I installed a pull switch on a whole house fan that was originally 2 speeds and now I’m getting 3 speeds. It appears it is feeding both sets of windings versus just each set individually on the 3rd speed. Is this going to be a problem?
I’m curious about this as well, if only from the standpoint of an idle observer.
This is not nearly as exciting as an “electrical whore house fan motor question,” which is what I originally mistook it for.
When you say it appears to be feeding both sets of windings do you mean it’s going slower than before on one speed? It might not be able to cool itself if running slower on hot days.
Look at the motor’s wiring diagram. It’s usually right on the nameplate. If not, get the make / model and post it, and I’ll try to look up the correct wiring.
I took the original switch apart. it is a single input feeding 2 lines one at a time. It could only work by feeding 1 set of windings and then another. There are only 2 input leads (plus ground) on the motor. What the new switch appears to do is feed the first set of windings, then both, and then the 2nd set of windings (thus giving 3 speeds). the result is medium speed, then high speed, and then low speed (the order could be reversed). Is this how 3 speed motors are usually set up or are they always 3 sets of windings?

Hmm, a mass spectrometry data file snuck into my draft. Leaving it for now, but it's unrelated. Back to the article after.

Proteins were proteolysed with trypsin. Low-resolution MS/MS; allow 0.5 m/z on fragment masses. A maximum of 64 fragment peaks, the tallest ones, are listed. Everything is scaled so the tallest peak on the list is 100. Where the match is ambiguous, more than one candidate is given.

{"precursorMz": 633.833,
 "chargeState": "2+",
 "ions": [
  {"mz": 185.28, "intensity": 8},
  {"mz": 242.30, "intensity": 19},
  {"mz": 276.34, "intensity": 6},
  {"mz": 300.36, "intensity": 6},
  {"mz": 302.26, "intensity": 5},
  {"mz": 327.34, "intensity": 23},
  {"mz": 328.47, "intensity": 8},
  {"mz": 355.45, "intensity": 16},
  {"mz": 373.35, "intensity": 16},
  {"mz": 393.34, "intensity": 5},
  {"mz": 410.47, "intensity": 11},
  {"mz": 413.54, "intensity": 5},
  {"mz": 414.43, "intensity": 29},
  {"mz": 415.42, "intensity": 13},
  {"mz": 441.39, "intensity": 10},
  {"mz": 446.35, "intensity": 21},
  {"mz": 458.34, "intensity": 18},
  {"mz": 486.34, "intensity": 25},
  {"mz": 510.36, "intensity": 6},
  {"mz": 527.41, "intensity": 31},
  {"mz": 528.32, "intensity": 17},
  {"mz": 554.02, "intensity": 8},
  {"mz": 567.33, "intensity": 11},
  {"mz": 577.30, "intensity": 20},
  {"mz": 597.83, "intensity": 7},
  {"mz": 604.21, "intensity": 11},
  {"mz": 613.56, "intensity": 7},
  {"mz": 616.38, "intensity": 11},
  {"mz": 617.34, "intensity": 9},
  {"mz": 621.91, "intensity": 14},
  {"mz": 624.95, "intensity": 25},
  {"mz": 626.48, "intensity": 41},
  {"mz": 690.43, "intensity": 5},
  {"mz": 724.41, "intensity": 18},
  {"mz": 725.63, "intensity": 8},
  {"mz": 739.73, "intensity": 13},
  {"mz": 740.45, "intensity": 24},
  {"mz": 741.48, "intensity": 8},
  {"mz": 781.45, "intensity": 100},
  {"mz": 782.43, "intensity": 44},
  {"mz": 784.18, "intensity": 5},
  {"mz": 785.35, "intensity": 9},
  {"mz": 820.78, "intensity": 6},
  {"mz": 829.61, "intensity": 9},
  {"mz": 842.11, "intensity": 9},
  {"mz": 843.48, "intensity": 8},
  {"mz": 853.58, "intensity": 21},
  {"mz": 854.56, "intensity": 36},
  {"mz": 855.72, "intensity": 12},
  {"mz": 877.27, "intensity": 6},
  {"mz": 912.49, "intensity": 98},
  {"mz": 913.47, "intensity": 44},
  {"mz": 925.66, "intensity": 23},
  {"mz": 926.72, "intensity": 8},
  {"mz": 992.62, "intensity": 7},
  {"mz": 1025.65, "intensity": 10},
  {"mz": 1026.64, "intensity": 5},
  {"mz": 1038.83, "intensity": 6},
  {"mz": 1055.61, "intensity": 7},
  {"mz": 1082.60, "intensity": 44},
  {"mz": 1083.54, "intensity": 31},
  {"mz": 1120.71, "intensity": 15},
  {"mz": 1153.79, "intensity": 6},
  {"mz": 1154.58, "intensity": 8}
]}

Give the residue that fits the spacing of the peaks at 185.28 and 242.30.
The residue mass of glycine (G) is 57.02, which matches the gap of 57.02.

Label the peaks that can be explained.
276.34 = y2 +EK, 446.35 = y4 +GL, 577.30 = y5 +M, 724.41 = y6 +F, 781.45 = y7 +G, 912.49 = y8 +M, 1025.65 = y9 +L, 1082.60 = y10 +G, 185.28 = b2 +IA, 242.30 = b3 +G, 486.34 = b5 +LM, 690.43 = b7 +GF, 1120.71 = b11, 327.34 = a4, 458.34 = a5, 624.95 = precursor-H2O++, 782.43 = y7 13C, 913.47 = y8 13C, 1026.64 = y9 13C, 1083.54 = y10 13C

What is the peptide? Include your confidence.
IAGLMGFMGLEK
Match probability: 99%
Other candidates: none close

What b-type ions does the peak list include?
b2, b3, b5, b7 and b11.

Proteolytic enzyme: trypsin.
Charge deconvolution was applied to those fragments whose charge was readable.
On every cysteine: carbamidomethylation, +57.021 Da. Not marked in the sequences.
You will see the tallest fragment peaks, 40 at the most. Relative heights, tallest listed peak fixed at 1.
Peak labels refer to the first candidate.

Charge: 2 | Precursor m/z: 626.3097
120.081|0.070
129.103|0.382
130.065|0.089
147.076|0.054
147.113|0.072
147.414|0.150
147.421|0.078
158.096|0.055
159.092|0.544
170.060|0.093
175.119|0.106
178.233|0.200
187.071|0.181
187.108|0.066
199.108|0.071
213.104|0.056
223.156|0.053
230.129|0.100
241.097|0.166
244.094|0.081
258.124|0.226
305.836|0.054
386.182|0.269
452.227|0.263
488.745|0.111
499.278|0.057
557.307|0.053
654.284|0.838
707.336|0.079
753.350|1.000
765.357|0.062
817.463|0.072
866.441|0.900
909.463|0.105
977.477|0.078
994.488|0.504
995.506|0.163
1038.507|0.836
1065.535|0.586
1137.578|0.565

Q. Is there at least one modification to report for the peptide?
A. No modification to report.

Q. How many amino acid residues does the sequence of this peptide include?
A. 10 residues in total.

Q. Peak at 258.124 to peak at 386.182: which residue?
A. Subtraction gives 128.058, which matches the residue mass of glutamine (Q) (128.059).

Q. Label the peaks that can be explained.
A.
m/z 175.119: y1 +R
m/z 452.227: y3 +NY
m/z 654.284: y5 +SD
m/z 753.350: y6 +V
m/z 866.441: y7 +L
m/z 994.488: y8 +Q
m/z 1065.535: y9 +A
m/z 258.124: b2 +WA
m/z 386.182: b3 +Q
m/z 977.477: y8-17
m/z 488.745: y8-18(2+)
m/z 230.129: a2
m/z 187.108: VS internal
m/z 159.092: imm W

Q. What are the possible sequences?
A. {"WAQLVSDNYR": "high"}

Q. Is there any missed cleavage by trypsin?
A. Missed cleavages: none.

If both windings in give you the highest speed then they are in parallel. The only concern I would have is that you aren’t suddenly drawing more than the breaker was selected for.
I’m guessing that your new switch is not correct for this motor, and you might overheat it. Take a look at this: http://www.butcherdistributors.com/Images/Interior/motor%20catalog.pdf
There is a lot of motor info here.
Sigh… After looking at switches for an hour there are clearly ones designed to feed both circuits as a 3rd speed. What part of 2-speed switch did the person I bought it from not understand.
I’d say this is when you either put the old switch back or hire an expensive licensed electrican to check out your install.
It’s operationally fine, it’s just a matter of whether the motor will handle the heat of running both windings at the same time. I’s a more efficient way of making a 3 speed motor. I’m going to swap a true 2-way in when I get the chance. There’s nothing to be gained by a higher speed on a whole-house fan unless you want to suck the fir directly off your pets.